The ongoing excavations and research works in the seas of Turkey, where the world’s first scientific archaeological underwater excavations were carried out, have unearthed 255 artefacts this year alone, Anadolu News Agency reports.
Turkey’s journey of underwater excavation and research started in 1960, with the excavations of foreign teams in the Bronze Age Gelidonya Shipwreck near Antalya’s Finike district on the Mediterranean coast.
Discovered as part of 10 projects, a total of 255 artefacts have been handed over to Turkish museums so far this year.
Harun Ozdas, Excavation Head of Turkey’s Shipwreck Inventory Project, told Anadolu Agency his experiences in underwater excavations and research.
Ozdas, who is also an archaeology professor at the Institute of Marine Science and Technology at Izmir-based Dokuz Eylul University, said that shipwrecks lie at depths varying between 30-60 meters (98-196 feet) and each meter descended during the dive is a journey to the past.
“When you reach the shipwreck, time seems to freeze,” he said. “All of the shipwrecks are like a time capsule that no living thing has touched. This is a great happiness for me as a person who is engaged in both sea and archaeology a profession.”
Ozdas also said that he worked on photographing underwater shipwrecks and creating photo mosaics as part of the Shipwreck Inventory Project.
Due to the weather conditions and the shipwrecks’ locations, he said, researchers do not have much time under water most of the time. “Because ships do not sink in places where you can dive very easily. We can perform three dives on each wreck.”
Wrecks at depths of 230-260 feet
Ozdas also underlined that they identified a large number of ships belonging to the Ottoman era, especially in Turkey’s Aegean province of Izmir, as well as central and northern Aegean regions.
Turkish researchers have reached the wrecks at depths of 70-80 meters (230-260 feet) with remote-controlled camera systems, he added. “They are from the 16th century or later, that is, the Ottoman era. For us, the most important among them is the Koyun Islands Shipwreck.
The professor also said they include students who have received basic diving training in the core team.
“We are investing in a generation in this sense. Students send us their application forms with the references they get from their instructors. So, we can allow them to study at sea.”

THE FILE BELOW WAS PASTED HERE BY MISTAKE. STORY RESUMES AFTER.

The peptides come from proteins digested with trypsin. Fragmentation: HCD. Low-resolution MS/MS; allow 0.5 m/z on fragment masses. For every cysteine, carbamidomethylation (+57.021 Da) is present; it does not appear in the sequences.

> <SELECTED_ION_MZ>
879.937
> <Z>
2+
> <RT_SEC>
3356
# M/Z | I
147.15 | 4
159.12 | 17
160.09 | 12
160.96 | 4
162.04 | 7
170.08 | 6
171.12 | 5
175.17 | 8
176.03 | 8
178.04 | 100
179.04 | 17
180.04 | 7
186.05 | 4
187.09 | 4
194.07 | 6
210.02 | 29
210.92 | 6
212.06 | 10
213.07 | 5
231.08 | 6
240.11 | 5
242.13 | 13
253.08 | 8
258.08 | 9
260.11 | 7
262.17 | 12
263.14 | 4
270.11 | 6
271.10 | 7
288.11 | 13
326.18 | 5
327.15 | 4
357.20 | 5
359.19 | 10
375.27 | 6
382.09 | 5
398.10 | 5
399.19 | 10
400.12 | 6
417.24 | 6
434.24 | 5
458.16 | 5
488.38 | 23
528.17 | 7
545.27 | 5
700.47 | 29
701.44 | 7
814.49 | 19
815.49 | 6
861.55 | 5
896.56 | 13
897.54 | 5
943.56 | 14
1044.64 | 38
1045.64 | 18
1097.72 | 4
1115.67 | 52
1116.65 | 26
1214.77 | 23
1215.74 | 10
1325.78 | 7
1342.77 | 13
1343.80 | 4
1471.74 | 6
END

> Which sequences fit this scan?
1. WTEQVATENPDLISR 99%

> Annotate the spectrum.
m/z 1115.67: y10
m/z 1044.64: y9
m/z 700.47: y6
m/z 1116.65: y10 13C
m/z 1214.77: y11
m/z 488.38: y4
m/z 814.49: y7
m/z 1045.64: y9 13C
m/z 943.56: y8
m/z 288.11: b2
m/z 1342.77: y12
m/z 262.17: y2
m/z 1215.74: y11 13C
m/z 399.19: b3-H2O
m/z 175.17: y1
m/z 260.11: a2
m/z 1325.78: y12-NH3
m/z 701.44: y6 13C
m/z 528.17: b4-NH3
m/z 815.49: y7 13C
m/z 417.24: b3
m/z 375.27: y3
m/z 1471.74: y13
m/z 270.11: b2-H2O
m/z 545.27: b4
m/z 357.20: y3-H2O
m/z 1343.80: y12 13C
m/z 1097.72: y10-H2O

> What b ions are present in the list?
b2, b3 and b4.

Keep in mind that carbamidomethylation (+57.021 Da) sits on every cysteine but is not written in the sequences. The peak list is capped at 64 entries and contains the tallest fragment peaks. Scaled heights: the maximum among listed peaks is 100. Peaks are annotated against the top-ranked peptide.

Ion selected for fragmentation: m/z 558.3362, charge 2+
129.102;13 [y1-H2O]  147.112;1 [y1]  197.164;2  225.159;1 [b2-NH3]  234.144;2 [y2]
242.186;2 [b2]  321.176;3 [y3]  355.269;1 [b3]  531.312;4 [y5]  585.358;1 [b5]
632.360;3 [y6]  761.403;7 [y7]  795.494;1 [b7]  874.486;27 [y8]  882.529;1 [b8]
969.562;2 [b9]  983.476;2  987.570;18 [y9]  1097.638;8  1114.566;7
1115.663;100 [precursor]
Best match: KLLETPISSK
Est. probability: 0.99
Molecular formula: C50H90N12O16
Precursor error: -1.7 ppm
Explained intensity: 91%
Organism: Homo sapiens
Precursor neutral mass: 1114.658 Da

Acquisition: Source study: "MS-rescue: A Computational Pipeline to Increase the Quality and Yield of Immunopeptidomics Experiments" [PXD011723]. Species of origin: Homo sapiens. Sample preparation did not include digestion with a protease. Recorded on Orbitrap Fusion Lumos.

Yahya Coskun, Deputy Director-General of Turkey’s Cultural Heritage and Museums, said that archaeological underwater excavations and researches continue in all seas.
This year, two new sites were added to their operations, including excavations on the shores of Kerpe Bay in the Kocaeli province and in the Altinova district of the Yalova province, both located in north-western Turkey.
“We carried out 502 studies on land and underwater last year. This year we increased it to 602. The number of our research and archaeological studies continues to increase every year,” Coskun said.
“This year, we have reached a new peak for ourselves in underwater archaeology,” he added. “We aim to go even further next year. A total of 255 artefacts were unearthed during our underwater excavations and researches and sit in our museums.”
Recent works are currently exhibited at the Bodrum Museum of Underwater Archaeology. He said that the Turkish Culture and Tourism Ministry plans to open underwater archaeology museums on the shores of all the seas of the country.
“As the General Directorate, 86 new friends have become underwater archaeologists with the training we have conducted in the last three years,” he stated. “Each of them completes their training at the first, second and third levels. We train our friends enough to create an underwater archaeology museum around all our seas.”
The Ministry is trying to establish cultural underwater routes, he said. “When completed, the new cultural underwater routes will offer diving opportunities for tourists.”